England – The Kew Gardens In London

August 7 was bank holiday in London. I improved it by going to Kew Gardens—a most interesting place to me, because there one sees so many trees from all parts of the world. Although I had been twice before to Kew, I saw on this occasion a new sight, for the place is so large that one does not find it all at one time. With con-summate art, they have made a long, winding la-goon or bayou, and along its shores planted among other things, some American cypress trees (Tax-odium distichum.) These have grown beautifully and the hot summer favored them. They were aspiring towers of green. I did not suppose that this, the finest of American trees, would thrive in so northern a latitude.

In my London hotel two men sat down at a table with me and we exchanged pleasant greetings. “Is this what you call London weather?” asked one.

“Well, no; we do not usually have it so hot as this,” I replied. Then I asked; “Are you gentlemen newly come to London?”

“Yes, we are just landed from Canada; this is our first day in London.”

“I am much interested,” I exclaimed. “Tell me about Canada. It must be a wonderful country.”

They told me of the glories of Canada, and I asked them also about the United States and reciprocity, which was then under consideration. They were strenuously opposed to reciprocity because they thought it would result in Canadians doing most of their buying in the United States. “We are loyal to the Mother Country,” they declared. “We wish to see a closer relation between our country and yours.” As they assumed me to be an English-man I merely nodded. “We wish to thwart reciprocity and foster trade relations between England and Canada. In fact, our mission here is to see what we can do to help bring about the preferential tariff duties. It seems to me you ought here in England to impose duties on Yankee grain and meats, while continuing to let in free ours and those from your other colonies. Then we would lower our duties on your manufactured goods and shut out the Yankee goods, and we would draw together. The trouble with our people is that the Yankees make things that look so good and sell them so cheap that our people will buy them, in spite of all that we can do; whereas the Yankee manufactures are not nearly so good as yours.” “Of course they are not,” I assented.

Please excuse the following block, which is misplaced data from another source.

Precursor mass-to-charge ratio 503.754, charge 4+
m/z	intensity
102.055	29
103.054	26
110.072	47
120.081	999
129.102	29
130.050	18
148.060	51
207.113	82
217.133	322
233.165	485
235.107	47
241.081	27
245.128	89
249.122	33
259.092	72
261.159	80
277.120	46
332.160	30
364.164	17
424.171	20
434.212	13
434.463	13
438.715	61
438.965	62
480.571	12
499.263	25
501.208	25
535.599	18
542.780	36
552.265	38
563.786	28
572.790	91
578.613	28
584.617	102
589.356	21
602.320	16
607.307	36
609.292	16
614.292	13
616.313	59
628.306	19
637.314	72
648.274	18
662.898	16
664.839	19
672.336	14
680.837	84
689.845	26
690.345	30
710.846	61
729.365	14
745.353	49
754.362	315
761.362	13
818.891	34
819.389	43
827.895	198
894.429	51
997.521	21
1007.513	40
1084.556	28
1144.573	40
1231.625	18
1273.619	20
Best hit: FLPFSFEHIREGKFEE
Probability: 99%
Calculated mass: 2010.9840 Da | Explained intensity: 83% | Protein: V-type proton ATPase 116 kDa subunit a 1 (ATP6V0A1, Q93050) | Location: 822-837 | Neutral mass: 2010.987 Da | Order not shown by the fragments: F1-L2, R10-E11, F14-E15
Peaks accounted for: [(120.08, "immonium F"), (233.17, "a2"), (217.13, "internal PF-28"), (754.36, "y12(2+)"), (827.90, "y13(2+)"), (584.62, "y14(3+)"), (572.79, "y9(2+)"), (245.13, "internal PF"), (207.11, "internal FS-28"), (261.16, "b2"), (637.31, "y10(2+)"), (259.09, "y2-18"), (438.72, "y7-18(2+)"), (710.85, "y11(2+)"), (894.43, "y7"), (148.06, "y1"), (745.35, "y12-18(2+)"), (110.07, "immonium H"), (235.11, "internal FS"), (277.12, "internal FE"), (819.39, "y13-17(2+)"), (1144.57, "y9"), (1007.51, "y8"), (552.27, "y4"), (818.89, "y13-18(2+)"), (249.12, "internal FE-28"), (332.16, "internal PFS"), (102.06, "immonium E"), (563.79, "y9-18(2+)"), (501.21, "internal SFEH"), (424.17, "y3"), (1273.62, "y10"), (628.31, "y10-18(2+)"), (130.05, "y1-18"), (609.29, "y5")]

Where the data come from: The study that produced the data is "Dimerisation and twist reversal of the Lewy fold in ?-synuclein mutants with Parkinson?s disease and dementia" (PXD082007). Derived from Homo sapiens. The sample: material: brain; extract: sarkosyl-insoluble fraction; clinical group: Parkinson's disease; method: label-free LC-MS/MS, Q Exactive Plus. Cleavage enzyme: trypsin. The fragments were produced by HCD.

What a fine argument that was for the reciprocity treaty of President Taft. Nothing could have done more to unite the two American nations; nothing would have more benefited each country. However, from a British viewpoint, I marvel that they do not at once go in for the preferential tariff, giving the favors to their own colonies.

England was all in a fever of unrest. Men cried “hard times,” and perhaps there were hard times. Assuredly there were the usual slums filled with the unemployables, but the country as a whole looked to an American, very prosperous. There was an outcry by one party for a protective tariff. “Why should we buy cheap things of Germany?” was asked. But the effort to inaugurate even in small degree a policy of protective duties is met with fierce and unrelenting opposition. It seems hardly possible that tariff duties on foodstuffs will ever again be tolerated in England, because the labor vote and even the vote of the middle classes, farmers excepted, would probably be against that policy. They admit free of duty Argentine, Australian and New Zealand meats, but they discriminate against them in buying as much as they can, giving the preference to their home-grown mutton and beef and paying much higher prices for English beef and mutton.

I had a letter of introduction to a farmer in the lowlands of Scotland, William Henderson of Perth-shire. My duties done in Kent and London, I asked my hotel porter to see to having reserved for me a sleeping car ticket to Coupar Angus in Perth-shire, and went about various errands in the city with a light heart, sure of a fine night’s rest, as the train sped northward. As I paid my bill and tipped the hotel servants preparatory to taking my departure for the station, my porter surprised me by saying, “Pardon me, sir, but I did not reserve for you that sleeping car berth.”

“No; and why did you not?”

“Because, sir, it would cost so much that I thought you would not wish it,” was his reply. Then he told me that in order to ride in a sleeping car I must have first a first-class ticket and then the berth, making an extra charge for the night of about $9.50. I hurried to the station and sought there to buy the berth; but I was too late. Travel north was heavy and all berths were sold. “I do not think you will mind, sir,” said the attentive railway porter. “I will try to get you in a compartment that is not crowded.” I had my rug and hired a pillow. We were pretty closely crowded in until we had passed Rugby.